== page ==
The industry is now hampered by a number of factors: insufficient resources for retraining, former workers reluctant to return and poor pay, which has been largely suppressed since pandemic-era cuts despite significantly improved airline revenues.

“They’ve told us pilots that we’re taking a pay cut until at least 2030, except that all the drivers are back on full pay and pay increases in line with inflation,” said the British Airways pilot.

“The various governments with their restrictions and no support for the aviation industry” as well as airport companies are largely to blame for the current chaos, the pilot said, adding. that “some airlines took advantage of the situation to cut wages, sign new contracts and lay off people, and now that everything is back to normal, they cannot cope.”

While many airports and airlines are now hiring and offering better pay, the required training programs and security clearance handlers have also been significantly reduced and overburdened, further disrupting the industry.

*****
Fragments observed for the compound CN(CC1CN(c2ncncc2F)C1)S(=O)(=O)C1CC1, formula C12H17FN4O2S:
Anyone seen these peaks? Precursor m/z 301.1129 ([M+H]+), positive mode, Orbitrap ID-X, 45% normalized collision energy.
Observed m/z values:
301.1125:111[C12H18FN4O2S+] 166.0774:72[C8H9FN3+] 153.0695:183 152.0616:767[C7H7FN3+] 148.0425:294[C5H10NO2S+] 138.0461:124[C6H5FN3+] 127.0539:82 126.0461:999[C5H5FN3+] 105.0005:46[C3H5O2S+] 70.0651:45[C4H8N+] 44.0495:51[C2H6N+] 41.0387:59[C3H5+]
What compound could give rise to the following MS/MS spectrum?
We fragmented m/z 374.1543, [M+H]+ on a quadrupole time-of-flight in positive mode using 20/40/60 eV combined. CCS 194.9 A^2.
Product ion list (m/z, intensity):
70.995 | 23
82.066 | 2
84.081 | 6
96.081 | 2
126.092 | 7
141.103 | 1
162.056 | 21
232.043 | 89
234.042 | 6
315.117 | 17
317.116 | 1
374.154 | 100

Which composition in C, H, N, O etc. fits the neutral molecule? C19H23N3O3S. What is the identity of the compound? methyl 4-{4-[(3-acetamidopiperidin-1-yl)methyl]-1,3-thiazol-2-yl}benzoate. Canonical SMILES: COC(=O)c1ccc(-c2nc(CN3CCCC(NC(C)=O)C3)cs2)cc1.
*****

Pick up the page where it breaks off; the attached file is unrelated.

“They are shocked which is unbelievable”

Ground staff at British Airways were due to strike in August over the fact that they have still not been restored to full pay – particularly poignant at a time when the chief executive of BA’s parent company IAG was awarded a gross living allowance of 250,000 pounds ($303,000). for the year.

But this week, the airline and the workers’ union agreed on a pay increase to call off a planned strike, although some workers say it’s still not a full return to pre-pandemic pay.

Nicolas Economou/NurPhoto via Getty Images

British Airways said in a statement: “The last two years have been devastating for the entire aviation industry. We took steps to restructure our business to survive and save jobs.”